Tester Odyssey

Original author: Lisa Crispin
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The IT industry is undergoing rapid changes. More and more development teams put testing, if not at the forefront, then at least at the center of the process technology, and testing is becoming an influential development factor. Literally every month there are new improved frameworks and drivers for automated testing. Teams practicing automated regression testing need testers with sophisticated research skills. But most people do not get such skills while studying at universities - where then will such testers come from?

At the same time, it turns out that many experts dream of good work related to testing. Testers often ask me how to “get involved” in a team working according to the Agile method, or how they can find just a good job. If they do not have programming experience, they worry that they are not technically savvy enough to get into the Agile team. From my point of view, skills are certainly important, but attitude is the most important thing. If you are ready to learn, do everything in order to get a really good product from the team, then you have good prospects as a tester. My advice to you is to voluntarily join any activity that will bring new knowledge and skills, and work on your conscience to hone your acquired skills.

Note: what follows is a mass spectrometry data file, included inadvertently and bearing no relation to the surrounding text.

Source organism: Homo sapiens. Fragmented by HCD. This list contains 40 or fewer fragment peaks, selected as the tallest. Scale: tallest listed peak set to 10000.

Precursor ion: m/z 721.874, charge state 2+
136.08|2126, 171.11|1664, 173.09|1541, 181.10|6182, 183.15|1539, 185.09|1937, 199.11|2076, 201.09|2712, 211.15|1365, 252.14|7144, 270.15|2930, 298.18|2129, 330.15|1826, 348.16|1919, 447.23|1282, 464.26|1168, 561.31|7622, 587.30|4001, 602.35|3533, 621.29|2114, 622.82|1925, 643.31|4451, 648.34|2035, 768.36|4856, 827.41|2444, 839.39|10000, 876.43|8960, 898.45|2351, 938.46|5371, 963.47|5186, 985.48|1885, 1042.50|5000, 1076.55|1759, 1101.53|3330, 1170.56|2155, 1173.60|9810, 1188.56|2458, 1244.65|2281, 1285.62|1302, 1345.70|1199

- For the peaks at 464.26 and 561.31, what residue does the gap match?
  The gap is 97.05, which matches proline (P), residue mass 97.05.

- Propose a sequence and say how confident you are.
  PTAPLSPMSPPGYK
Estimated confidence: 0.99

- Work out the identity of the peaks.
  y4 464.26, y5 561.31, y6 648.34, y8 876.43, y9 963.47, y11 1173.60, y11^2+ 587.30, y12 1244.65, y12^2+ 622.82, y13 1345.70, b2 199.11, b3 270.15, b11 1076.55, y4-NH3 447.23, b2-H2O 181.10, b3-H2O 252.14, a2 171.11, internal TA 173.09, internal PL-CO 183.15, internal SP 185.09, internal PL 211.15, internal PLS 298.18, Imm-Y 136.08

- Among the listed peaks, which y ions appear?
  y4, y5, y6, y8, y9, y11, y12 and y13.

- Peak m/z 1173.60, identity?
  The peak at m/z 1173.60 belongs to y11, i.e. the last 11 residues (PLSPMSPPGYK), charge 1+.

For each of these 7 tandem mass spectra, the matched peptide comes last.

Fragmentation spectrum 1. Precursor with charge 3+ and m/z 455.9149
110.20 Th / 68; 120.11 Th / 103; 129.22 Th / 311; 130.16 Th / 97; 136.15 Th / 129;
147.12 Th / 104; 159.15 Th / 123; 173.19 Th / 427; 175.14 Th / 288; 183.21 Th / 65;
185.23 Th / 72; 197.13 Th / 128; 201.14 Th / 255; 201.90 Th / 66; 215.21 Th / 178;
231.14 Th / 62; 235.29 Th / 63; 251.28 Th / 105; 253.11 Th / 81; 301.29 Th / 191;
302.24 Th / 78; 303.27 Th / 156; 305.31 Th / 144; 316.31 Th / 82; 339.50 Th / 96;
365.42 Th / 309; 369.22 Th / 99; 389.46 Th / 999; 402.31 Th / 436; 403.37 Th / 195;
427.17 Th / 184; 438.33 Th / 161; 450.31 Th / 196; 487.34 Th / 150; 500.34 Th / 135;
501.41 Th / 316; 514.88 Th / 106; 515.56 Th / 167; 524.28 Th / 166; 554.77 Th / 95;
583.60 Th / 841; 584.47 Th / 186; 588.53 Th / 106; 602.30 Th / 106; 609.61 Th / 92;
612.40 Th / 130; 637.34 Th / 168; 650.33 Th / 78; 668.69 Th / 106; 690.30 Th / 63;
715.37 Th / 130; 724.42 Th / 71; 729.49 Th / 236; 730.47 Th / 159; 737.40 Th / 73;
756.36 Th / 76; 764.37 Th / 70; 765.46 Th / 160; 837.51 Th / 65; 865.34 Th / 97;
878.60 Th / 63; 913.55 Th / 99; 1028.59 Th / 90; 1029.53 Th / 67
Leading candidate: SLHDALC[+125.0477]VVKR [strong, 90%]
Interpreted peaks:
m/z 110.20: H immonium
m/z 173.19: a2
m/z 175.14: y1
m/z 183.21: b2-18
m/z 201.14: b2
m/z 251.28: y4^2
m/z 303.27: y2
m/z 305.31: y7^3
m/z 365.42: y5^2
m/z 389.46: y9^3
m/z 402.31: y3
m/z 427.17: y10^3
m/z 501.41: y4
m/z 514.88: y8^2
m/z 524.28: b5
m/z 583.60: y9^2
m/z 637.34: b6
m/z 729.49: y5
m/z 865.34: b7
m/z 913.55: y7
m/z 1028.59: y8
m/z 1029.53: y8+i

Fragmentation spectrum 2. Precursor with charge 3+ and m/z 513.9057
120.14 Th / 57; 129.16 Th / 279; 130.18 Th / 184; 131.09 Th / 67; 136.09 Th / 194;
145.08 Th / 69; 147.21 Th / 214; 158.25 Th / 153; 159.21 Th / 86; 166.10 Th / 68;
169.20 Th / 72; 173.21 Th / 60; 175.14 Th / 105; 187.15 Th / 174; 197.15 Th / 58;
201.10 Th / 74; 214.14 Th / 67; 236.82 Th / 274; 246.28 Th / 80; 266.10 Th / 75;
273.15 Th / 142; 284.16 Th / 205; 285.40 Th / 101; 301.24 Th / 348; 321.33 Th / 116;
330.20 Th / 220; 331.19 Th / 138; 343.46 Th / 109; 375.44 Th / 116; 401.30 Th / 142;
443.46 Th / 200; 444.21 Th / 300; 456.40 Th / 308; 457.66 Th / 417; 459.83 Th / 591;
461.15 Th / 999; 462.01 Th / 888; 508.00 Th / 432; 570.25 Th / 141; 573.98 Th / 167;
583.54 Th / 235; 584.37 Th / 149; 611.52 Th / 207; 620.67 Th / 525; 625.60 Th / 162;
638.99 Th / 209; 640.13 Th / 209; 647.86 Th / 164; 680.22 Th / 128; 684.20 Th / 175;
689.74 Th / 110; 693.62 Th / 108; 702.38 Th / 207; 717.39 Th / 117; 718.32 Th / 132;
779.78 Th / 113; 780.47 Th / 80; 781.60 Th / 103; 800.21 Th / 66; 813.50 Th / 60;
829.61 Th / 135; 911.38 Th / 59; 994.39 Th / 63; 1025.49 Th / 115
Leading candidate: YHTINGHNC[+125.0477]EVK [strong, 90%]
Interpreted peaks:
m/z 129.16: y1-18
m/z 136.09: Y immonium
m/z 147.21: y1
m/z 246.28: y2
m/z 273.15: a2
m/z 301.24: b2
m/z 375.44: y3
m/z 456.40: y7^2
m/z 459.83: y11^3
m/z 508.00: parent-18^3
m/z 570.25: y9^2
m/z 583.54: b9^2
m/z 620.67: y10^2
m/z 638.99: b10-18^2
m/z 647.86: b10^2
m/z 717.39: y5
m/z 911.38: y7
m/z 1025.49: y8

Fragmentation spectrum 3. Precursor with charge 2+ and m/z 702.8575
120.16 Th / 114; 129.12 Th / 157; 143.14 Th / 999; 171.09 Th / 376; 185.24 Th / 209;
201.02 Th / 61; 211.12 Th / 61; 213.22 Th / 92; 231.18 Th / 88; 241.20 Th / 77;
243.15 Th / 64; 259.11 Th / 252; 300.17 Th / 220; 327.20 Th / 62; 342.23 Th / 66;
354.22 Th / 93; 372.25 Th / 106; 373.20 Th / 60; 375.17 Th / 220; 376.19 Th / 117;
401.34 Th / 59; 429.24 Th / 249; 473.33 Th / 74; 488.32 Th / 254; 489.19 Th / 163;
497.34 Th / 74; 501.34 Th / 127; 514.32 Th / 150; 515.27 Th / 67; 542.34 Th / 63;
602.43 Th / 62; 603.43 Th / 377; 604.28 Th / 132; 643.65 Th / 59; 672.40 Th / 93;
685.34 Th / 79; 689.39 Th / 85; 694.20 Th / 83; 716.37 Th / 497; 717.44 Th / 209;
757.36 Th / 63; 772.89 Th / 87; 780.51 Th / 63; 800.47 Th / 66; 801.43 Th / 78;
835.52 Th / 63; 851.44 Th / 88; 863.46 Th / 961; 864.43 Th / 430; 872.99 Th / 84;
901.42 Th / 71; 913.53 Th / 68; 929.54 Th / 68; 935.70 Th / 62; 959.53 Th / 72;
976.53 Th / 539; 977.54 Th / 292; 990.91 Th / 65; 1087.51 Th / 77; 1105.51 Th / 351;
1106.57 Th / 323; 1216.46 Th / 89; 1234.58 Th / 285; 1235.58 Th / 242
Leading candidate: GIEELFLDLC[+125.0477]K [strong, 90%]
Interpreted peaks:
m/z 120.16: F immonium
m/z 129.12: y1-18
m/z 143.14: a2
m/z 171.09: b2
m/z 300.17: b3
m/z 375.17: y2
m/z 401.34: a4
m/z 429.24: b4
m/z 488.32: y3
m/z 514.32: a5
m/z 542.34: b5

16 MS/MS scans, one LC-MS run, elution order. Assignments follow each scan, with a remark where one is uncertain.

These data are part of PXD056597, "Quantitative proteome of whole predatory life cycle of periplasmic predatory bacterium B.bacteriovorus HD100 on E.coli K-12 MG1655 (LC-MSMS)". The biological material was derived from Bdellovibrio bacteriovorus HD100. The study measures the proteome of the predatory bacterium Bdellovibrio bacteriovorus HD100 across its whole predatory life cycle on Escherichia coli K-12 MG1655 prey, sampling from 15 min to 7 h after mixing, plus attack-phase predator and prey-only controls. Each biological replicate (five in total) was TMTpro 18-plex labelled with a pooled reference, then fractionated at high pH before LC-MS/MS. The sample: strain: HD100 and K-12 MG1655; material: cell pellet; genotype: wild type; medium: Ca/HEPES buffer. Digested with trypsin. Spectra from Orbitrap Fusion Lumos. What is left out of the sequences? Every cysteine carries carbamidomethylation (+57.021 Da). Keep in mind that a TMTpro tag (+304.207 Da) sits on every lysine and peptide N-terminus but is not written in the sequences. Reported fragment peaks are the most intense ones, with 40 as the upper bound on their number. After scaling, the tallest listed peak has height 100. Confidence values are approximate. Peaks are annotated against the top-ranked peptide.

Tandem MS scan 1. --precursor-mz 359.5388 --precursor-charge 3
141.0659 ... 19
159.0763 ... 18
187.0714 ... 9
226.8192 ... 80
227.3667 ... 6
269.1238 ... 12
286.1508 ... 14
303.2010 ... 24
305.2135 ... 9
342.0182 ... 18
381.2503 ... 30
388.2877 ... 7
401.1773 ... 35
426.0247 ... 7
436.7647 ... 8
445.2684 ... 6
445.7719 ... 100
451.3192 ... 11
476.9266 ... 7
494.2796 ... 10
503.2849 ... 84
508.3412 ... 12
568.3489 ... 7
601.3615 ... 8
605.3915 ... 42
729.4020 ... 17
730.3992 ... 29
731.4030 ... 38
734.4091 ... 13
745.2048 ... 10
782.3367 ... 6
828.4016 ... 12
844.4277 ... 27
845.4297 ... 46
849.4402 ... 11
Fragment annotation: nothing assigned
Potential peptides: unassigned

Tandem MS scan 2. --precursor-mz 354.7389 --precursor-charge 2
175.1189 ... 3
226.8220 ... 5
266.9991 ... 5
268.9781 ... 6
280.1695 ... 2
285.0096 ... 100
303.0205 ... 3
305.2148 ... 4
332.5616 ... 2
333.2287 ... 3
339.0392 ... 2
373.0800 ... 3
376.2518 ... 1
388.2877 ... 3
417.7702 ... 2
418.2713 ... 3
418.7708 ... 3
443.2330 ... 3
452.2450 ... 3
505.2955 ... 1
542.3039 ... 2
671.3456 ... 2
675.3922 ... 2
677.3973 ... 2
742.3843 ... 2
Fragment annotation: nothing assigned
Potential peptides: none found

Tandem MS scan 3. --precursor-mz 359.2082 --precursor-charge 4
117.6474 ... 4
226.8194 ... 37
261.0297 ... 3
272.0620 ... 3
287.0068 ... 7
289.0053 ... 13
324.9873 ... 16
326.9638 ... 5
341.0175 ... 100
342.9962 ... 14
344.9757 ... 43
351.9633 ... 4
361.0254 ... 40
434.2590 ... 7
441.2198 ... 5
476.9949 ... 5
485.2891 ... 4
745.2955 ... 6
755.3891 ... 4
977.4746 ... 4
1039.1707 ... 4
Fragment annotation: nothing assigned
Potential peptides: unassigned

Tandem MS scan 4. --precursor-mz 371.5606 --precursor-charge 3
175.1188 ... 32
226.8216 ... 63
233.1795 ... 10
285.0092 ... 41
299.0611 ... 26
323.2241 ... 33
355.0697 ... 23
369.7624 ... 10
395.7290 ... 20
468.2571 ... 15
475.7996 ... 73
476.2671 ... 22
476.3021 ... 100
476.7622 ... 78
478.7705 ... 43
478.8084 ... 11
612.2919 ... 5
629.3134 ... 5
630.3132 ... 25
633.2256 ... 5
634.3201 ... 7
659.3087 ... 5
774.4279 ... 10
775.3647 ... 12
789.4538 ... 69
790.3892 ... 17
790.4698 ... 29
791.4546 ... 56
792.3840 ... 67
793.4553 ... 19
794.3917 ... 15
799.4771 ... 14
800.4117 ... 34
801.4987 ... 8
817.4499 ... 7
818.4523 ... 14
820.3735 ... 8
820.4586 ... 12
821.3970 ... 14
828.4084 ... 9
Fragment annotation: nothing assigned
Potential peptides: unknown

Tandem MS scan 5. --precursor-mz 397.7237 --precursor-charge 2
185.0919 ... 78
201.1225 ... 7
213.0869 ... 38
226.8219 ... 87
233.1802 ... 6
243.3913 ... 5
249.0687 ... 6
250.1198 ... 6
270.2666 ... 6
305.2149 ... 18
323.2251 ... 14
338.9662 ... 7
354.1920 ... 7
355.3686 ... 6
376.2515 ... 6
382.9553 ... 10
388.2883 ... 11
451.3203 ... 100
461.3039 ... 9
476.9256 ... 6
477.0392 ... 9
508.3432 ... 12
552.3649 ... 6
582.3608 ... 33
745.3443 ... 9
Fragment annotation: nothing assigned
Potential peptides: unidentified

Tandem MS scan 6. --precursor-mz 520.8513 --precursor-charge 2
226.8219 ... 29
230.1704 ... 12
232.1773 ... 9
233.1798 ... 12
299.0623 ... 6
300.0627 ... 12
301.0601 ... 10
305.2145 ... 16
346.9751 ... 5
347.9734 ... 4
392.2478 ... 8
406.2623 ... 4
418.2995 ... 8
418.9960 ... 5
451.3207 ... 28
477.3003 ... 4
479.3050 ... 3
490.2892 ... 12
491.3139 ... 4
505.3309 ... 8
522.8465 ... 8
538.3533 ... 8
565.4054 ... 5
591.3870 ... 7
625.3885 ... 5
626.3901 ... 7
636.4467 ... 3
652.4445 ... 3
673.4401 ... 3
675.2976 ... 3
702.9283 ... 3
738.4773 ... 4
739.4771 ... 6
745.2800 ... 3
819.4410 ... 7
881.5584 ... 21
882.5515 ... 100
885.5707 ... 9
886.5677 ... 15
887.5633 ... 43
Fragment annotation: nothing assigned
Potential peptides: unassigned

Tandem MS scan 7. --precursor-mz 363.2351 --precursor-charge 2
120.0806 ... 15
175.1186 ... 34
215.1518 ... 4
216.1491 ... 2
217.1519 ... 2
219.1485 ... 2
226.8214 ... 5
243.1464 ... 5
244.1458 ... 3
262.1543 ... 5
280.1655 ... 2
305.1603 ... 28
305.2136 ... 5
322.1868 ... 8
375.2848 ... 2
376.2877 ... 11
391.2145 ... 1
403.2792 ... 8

I think it’s much clearer for everyone when specific examples are given, so I’ll give a couple of stories from my own experience, from which it will be seen how my desire for knowledge turned into career growth. I think this can serve as a basis for ideas regarding your own professional growth.

Programmer, tester, or subject matter specialist?

Testers are people with experience in very different industries. Over the past ten years, when programmers became interested in testing, I met many who wrote code before and now consider themselves to be a tester. I also know many testers who came from business management, so their experience in doing business makes them very valuable in development. Technical writers who test the application to document it often become excellent testers. Many of us came to testing by chance, as this, for example, happened to me!

I started with programming, and I really like writing code. Test automation, a lesson closely associated with programming is one of my favorite activities. And yet, testing is my passion. I really like to study how the business is developing, how everything works in it, then to contribute to its success. Technical savvy allows me to interact perfectly with the team both at the development level and at the level of the business process. Below is my personal odyssey, from my early programming experience to working on Agile teams.

First testing lessons

Like many, I came to software development by accident. I got a job as a “programming trainer” at the Department of Data Processing at the University of Texas.

I was taught by programmers who themselves had just recently learned. Since they remembered how they themselves learned programming, they knew how to teach others. Soon I already knew the basics of Easytrieve, Cobol and 4GL, as well as hierarchical databases. We all wrote the code exactly the same, so it was easy to help each other. In retrospect, it was collective programming in perfect form.